David dear DAVID…..In love and friendship

The 2009 calendar year is almost over but the vinartculture calendar marches on.  For those of you lucky enough to have the original 2009 collector’s calendar stay tuned on the blog as it morphs into 2010, in some form.  Currently it is in collaboration with artist David Dunlap.  David is a friend, artist, teacher, collaborator, performance artist and walnut farmer among other things.  The best way I can describe the genius of David Dunlap is as one big power strip, the original facebook.  His art is all about connections and connecting, people, ideas, emotions, day by day, moment to moment.  Currently he has an installation at the Cue Foundation in Chelsea, which runs through January 9, 2010.  David’s art is all about the cumulative moments of life expressed through daily drawings, observations, text and objects, how they connect and bridge human connections and ideas.  I was lucky enough to witness a Dunlap installation when I showed up to help the last couple hours before the opening.  Everyone was frantic as his installations are many, many pieces, which fit together into a towering whole lifetime of complex, intelligent, wacky, profound reverie.  I wondered how this all was going to pull together by the opening at 6:00.   David was so calm and collected, greeted me with his impish grin, excited to see an old friend and basking in the process.   We pulled things together at 6:15, the opening was at 6, David enjoying every second of it…… as David would say, this is never finished….


Fall means apples-part 2

Frost Valley


The yearning for Apple pie looms large in the American unconscious. This is our dessert, the one that speaks most of home, family, craft and community.   In the spring of 2002, the performance artist Anissa Mack set up a small white cottage on the steps to the Brooklyn Public Library.  She spent all day baking apple pies in the small structure and then set them on the window sill to cool, encouraging passersby to snatch them. Saturday morning cartoons of my era were ripe with such pie theft scenarios: Yogi Bear, Tom and Jerry, Roadrunner … they all coveted that warm pie sitting out on the windowsill to cool.

Samascott Orchards, Kinderhook, NY

My earliest memories of apples revolve around a yearly family ritual of going to an orchard where we would pick up apples and cider fresh from the press.   We were living in Michigan at the time and I remember the smells of damp leaves, wood and wool, crisp fall air and the sweet smell of apples as they were pressed for cider.  The taste of that cider was so incredibly good: all natural, pure, sweet and so very fresh.

After we moved to Nebraska the apple rituals were less abundant, since Nebraska prairie land was not designed for apple orchards.   However, Nebraska City, an area along the Missouri river south of Omaha, had an unusual “mini forest” and apple orchards. Following the Homestead Act of 1862, a Nebraska senator named J. Sterling Morton passed the Timber Culture acts of 1873, giving homesteaders an additional quarter section of land if they would plant 40 acres of trees and maintain them for ten years.  There was even a tax deduction if the landowner planted one acre with 100 fruit trees.  The same senator started the Arbor Day celebration in Nebraska City to celebrate tree planting.  Of course the settlers from the east had no idea that trees and prairie land made for strange bedfellows, and many of the trees became diseased and died.  But the ones around Nebraska City took and became an anomaly in an otherwise austere landscape.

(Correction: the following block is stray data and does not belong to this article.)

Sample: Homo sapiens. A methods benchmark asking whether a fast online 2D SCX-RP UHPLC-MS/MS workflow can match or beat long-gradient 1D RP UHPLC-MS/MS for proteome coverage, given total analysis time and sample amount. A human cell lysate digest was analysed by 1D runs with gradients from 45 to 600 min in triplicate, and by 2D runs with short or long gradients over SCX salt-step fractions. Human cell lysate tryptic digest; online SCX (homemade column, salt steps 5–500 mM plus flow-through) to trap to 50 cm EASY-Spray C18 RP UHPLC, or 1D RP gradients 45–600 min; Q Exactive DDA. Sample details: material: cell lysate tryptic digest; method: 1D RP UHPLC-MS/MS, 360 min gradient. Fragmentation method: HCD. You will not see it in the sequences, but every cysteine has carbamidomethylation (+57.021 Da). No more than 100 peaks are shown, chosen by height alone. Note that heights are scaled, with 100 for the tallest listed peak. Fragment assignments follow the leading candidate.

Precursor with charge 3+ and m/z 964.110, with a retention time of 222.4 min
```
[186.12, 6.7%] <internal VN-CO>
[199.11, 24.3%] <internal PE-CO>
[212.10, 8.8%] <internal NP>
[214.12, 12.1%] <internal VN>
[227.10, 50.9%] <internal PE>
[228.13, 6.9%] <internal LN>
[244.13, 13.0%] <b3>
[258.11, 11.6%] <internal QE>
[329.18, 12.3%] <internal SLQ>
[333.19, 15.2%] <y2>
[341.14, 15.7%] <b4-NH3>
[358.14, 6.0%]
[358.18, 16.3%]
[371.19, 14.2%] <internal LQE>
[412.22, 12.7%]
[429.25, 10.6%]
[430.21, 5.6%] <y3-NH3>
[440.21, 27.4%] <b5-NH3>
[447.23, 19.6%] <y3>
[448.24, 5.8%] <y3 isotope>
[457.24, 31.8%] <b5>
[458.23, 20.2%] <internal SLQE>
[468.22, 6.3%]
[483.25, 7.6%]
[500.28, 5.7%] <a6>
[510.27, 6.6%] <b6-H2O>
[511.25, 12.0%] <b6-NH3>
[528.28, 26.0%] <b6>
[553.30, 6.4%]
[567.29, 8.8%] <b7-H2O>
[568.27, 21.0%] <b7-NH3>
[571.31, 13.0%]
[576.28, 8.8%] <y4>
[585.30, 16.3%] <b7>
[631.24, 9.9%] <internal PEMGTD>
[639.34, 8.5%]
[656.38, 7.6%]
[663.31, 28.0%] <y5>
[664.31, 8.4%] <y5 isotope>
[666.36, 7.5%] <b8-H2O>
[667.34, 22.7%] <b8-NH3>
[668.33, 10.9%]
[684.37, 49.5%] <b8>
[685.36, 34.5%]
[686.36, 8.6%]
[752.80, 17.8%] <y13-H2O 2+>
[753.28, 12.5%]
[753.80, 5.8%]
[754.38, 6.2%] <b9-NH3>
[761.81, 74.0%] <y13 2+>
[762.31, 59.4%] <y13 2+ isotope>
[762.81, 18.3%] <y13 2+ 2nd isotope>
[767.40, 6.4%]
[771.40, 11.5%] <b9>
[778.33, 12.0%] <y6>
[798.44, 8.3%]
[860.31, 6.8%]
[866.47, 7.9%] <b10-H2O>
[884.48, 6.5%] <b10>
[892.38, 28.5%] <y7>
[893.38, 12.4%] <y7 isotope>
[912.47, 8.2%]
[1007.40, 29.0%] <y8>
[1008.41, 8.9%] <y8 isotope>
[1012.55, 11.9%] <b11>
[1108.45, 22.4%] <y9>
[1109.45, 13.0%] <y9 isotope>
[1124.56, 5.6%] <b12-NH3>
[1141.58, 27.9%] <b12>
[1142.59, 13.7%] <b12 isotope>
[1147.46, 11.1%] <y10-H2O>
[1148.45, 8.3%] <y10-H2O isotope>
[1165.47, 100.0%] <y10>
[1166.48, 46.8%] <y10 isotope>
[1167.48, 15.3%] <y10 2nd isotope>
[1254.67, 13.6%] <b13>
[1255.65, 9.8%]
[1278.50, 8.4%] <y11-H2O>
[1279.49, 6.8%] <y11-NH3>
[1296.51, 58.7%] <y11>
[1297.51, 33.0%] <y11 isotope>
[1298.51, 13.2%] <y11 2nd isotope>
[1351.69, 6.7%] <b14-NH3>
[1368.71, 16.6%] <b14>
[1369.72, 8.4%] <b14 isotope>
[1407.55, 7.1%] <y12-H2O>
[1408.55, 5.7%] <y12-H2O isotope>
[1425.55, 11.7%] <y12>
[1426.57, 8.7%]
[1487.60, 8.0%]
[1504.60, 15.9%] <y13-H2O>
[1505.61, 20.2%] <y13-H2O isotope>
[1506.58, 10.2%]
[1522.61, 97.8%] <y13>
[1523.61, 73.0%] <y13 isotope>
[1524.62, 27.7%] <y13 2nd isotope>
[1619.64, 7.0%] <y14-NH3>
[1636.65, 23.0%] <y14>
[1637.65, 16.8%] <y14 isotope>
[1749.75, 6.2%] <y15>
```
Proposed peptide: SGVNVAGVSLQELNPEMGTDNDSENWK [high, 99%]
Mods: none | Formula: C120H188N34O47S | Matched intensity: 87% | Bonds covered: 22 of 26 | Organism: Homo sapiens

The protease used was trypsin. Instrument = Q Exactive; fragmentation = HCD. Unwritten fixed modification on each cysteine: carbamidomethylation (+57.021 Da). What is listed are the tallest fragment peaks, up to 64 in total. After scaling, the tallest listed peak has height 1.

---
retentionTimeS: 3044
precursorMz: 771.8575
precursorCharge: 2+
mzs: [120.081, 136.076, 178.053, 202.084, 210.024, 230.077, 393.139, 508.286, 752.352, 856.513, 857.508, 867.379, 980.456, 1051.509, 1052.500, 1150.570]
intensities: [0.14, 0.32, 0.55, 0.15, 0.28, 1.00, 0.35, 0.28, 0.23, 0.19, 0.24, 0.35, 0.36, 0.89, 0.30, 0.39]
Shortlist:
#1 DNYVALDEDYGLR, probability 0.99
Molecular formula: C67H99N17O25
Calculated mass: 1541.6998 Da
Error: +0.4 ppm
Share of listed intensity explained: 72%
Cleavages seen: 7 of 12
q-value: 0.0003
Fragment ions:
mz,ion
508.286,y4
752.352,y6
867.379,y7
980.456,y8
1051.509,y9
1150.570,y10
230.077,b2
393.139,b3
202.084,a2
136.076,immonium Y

farmers market

I don’t know if Johnny appleseed ever came as far west as Nebraska but we sang the Johnny Appleseed song for grace before meals at girl scout camp in Nebraska City. Johnny Appleseed’s legacy was a perfect Midwest cocktail of religion, conservation and fertility. Appleseed (1774-1845) was a traveling pioneer nursery man who was given seeds from apple mills that were trying to drum up more business.  He went around the Midwest proselytizing for the Swedenborgian church and planting and nurturing apple orchards. I’m sure many of the apples that ended up in mom’s pies were from this region.

Ever since I was eye height to the kitchen table I remember my mother’s pie ritual.  Pie making was an activity revered in my young mind, right up there with playdough, colorforms and fall leaves pressed in wax paper.  When mom got out the rolling pin and cloth sock for the rolling pin, the pie crimper and a vinyl mat with several different circumference diagrams for the top and bottom crust, the party was on.   She must have learned from her mother as each step was automatic and resulted in the same delicious and perfect juicy pies.

Mom used winesap apples for her pies and would peel them in one perfect spiral. We could play with the left over dough and make little pies if there was enough, and I loved forming it into various shapes.  I tasted the ingredients every step of the way: the dough, bland and smooth, then the apples tossed in lemon juice and spices, crisp with an inkling of flavor that would soon be transformed through baking.cider